We would do punch-up comedy roundtables from time to time just to get some more jokes. A lot of my friends were really generous with their time and their brains and helped and of course, the actors are doing improvisation. Toby Emmerich, who was the head of the studio gave me a joke, it's in the movie, very funny about FedEx. So, you get good great stuff from a lot of places.

[A Massive Creative Undertaking: An Interview with ‘Obi-Wan Kenobi’ Head Writer and Executive Producer Joby Harold]

Sadie: In terms of casting this and finding the voice of these characters, once you have a cast, are you allowed to go back and refine those voices with those actors?

Jared: Yeah, it just depends. When Dwayne Johnson came on, it wasn't a huge change. He was the right guy for the part when I first pitched the movie to Warner Bros. I said, ‘Krypto the Superdog - think Dwayne Johnson.’ So, it wasn't like a huge shift. And yet once you've really started thinking about him and working with him and his team of producers that he works with, they know him well, there are little nuances to, ‘Oh yeah, that's more right in his voice.’ Krypto I think was maybe like a little bit nerdier before and he was still an idiot in his own way but more of a cocky idiot if that makes sense - as a boy scout Dudley Do-Right. It was a small tweak. And you're absolutely able to do that.

[L-R] DWAYNE JOHNSON as Krypto and JOHN KRASINSKI as Superman in Warner Bros. Pictures’ animated action adventure “DC LEAGUE OF SUPER-PETS,” a Warner Bros. Pictures release. Photo Courtesy Warner Bros. Pictures

[L-R] DWAYNE JOHNSON as Krypto and JOHN KRASINSKI as Superman in Warner Bros. Pictures’ animated action adventure “DC LEAGUE OF SUPER-PETS,” a Warner Bros. Pictures release. Photo Courtesy Warner Bros. Pictures

Then you record with the actor and you see what's working with them. That's the fun thing about how iterative it is, you know, we'll record 7-10 times with an actor. So, each time you go back, we're rewriting the movie to make it better. But also every time we go back, and we're rewriting them to their voice that we're discovering together for the character, their strengths, just sort of what's popping and what's working. And so that would happen as well.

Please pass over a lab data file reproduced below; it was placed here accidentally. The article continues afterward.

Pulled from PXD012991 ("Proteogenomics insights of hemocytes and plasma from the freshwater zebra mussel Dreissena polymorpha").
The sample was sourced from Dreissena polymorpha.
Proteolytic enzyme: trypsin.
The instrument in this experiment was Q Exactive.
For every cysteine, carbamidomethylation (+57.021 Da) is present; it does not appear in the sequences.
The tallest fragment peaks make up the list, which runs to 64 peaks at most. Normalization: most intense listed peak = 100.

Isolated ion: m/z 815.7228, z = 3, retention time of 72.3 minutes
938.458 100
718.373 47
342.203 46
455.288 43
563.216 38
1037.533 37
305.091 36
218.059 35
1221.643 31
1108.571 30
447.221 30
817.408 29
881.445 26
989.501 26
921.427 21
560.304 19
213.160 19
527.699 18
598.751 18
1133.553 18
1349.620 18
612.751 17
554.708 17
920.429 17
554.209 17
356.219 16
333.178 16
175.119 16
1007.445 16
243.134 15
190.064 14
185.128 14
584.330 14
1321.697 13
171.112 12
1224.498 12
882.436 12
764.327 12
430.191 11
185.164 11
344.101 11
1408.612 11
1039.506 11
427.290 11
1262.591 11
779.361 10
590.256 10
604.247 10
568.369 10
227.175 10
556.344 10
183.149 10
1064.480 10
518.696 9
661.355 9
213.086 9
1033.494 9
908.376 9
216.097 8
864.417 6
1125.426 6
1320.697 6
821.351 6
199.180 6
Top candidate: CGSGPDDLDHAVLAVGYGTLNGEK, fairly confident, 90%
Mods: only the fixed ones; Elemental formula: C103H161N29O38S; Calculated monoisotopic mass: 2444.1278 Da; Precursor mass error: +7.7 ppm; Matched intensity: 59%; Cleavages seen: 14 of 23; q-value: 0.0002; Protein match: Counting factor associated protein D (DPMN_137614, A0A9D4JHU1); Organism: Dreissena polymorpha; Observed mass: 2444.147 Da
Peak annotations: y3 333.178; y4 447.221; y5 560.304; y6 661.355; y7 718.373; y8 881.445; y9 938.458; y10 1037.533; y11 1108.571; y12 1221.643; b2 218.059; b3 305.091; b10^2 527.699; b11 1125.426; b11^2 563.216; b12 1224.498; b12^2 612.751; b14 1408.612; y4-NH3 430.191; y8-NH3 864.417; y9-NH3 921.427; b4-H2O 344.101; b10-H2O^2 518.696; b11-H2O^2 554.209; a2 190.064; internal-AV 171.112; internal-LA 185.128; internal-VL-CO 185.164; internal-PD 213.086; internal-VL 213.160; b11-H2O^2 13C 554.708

Sadie: Such an interesting process. I know that after you saw Raiders, you were asked if you wanted to be Indie, and your immediate response was, ‘I want to be Spielberg.’ From that moment, what were your next steps to becoming the filmmaker you are now?

Jared: I was an only child and I was a latchkey kid, so I definitely spent a lot of time watching television. Which, at the time, seemed like a bad thing to do, and was maybe very good. [laughs] I was studying, I swear. And when I got into high school, I was in a comedic play that my friend wrote that I really loved being a part of, and then he graduated, and I kept writing that so it was my first time trying to write a scripted comedy thing. And I enjoyed that. But then when I went to college, I thought, like, ‘OK, that was fun. But you got to have a real job.’ And I was going to study foreign policy and be a diplomat, I liked travel and languages. And so, in my first semester of college, I took Intro to Foreign Policy, Japanese, and Spanish, and then for fun, I took Intro to Film. And then by the end of my freshman year, I was like, ‘What are you doing? You love the film class, that's the class that you love. That's what you want to do.’ So, I made that my concentration major. But then even still, I was just like, ‘No, that's not a practical thing. That is what I want to do. But first, I gotta get a job.’ I had to be able to live in a city. So, I interned in advertising, I was going to be a copywriter. That's kind of like writing comedy, sort of, but it's not a script. And I interned for this guy who was a successful copywriter, and I sort of told him my plans, and he was like, ‘You're doing it backwards, man.’ He said, ‘This is the fallback job, go out to LA and try to make it. And if that doesn't work, then you fall back to this. Because you're gonna say, I'm gonna write a script and write a script forever. And you're not going to, you're just going to be doing this,’ which wasn't a bad thing to do by the way, but it wasn't my dream. And thankfully, that guy told me that and I listened to him. And I went out to LA with nothing and answered an ad in the back of Variety. And had to fax in your resume to somebody to be an assistant.